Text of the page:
A hallmark of human development is the ability to make adaptive changes in perception that occurred as a result of experience. The internal representations that influence perception must be constructed from multiple levels of statistical information that are present in the natural environment. To illustrate what is meant by statistical information, after hearing a bark, there is a higher probability of seeing a dog than seeing a cat (i.e. p(Vdog | Adog) >p(Vcat | Adog). While it is widely believed that information acquired via statistical learning is an essential component of experience-based perceptual development, little is known about the neurobiological and behavioral mechanisms that translate experience into lasting perceptual change or how variations in these mechanisms can lead to atypical or delayed development. This proposal addresses three major gaps in our knowledge of the mechanisms of experience-based perceptual development: 1) the effect of statistical information on neural activity in sensory cortices in infancy;2) whether deviations in these neural responses predict developmental delays in a high-risk population;3) the relationship between statistically-induced changes in neural activity and behavioral changes in perception.
Aim 1 Characterize the effects of statistical information on neural activity early in postnatal development. Typically developing, 6-month-olds will undergo near infrared spectroscopy (NIRS) recording to reveal changes in neural activity in auditory and visual sensory cortices during and after experience with cross-modal statistical information. We hypothesize that infant sensory cortex will exhibit significant changes in activity (i.e., increased activity during an unexpected visual omission) as result of statistical experience.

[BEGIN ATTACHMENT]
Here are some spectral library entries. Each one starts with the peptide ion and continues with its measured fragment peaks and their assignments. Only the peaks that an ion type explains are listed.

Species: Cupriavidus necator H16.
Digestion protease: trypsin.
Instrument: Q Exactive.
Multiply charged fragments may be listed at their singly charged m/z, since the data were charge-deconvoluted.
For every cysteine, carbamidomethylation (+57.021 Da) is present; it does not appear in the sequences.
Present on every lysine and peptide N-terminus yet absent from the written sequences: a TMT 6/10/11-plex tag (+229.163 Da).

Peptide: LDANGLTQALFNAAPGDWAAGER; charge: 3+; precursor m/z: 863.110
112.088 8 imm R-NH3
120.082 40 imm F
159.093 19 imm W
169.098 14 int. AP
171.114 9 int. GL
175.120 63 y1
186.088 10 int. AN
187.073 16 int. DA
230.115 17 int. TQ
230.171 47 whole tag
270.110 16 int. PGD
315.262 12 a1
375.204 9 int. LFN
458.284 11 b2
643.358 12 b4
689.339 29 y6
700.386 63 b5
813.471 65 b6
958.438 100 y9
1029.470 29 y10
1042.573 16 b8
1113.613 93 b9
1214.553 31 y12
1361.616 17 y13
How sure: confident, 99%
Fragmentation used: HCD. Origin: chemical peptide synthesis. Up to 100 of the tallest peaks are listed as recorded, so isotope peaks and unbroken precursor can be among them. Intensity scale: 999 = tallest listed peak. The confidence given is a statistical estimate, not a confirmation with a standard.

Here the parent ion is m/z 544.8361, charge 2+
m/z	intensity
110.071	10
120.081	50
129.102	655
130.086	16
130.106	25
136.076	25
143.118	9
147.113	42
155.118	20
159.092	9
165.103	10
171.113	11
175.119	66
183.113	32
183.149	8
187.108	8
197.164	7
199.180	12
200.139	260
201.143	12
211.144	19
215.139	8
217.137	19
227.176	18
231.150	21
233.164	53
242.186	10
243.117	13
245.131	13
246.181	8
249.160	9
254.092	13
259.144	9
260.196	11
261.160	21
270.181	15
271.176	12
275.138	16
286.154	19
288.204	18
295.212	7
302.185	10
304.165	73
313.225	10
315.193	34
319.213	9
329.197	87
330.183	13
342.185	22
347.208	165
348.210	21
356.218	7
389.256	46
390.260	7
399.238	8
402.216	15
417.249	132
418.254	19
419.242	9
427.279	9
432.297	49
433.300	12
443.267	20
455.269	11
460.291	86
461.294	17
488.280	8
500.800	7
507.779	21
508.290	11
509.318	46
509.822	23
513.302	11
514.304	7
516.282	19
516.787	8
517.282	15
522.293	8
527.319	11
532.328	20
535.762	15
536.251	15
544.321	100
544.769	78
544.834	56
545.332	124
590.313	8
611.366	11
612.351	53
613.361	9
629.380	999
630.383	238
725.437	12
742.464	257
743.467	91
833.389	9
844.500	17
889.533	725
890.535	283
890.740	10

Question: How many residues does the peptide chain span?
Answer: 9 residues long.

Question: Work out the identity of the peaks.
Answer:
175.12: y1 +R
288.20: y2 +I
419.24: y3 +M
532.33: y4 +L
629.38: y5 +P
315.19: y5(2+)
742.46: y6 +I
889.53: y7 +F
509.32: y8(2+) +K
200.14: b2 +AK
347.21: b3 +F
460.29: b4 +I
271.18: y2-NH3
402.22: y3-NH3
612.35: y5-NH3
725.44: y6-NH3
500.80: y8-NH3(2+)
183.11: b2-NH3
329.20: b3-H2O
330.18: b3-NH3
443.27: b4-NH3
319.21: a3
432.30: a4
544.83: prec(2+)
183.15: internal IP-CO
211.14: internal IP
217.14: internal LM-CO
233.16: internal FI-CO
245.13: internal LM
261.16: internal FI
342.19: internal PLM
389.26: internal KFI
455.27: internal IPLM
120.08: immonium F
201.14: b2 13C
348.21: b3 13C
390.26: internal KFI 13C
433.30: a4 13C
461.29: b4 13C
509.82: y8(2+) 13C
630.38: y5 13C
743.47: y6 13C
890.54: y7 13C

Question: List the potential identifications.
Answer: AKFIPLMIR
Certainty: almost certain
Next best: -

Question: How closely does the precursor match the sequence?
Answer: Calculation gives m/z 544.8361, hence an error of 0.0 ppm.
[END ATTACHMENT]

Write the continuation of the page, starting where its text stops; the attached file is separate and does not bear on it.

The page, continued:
Aim 2 Examine deviations in statistically-induced neural activity in at-risk populations. If statistically-induced neural responses support typical development in numerous domains, abnormal neural responses to statistical information will predict poor behavioral outcomes later in postnatal life and establish biomarkers that could assist in ameliorating abnormal development. Using data from Aim 1 as a comparison group, we will characterize neural responses in infants at high risk for delays in perceptual and cognitive develop- ment as a result of being born extremely preterm (<28 weeks).
Aim 3 Determine the relationship between statistically-induced neural activity and perceptual change. Visual cortex activity after a visual stimulus produces a visual percept, but the behavioral consequences of visual cortex activity during the unexpected omission of a stimulus are unknown yet are essential to understanding how statistically-induced neural changes support perceptual development. Guided by specific hypotheses, we will correlate neural responses to unexpected omissions to behavior on perceptual tasks.
Changes in perception as a result of our experience are an essential component of infant development and in turn are key to supporting human cognition. The current proposal is significant because it is the first step in a program of research which is expected to lead to a full understanding of how experience shapes the perceptual systems in the human brain starting in infancy. Because this process of experienced-based changes in perception is believed to be foundational for normative development, such an understanding could help predict developmental delays and re-conceptualize a myriad of developmental disorders such as autism, WIlliam's Syndrome and Specific Language Impairment.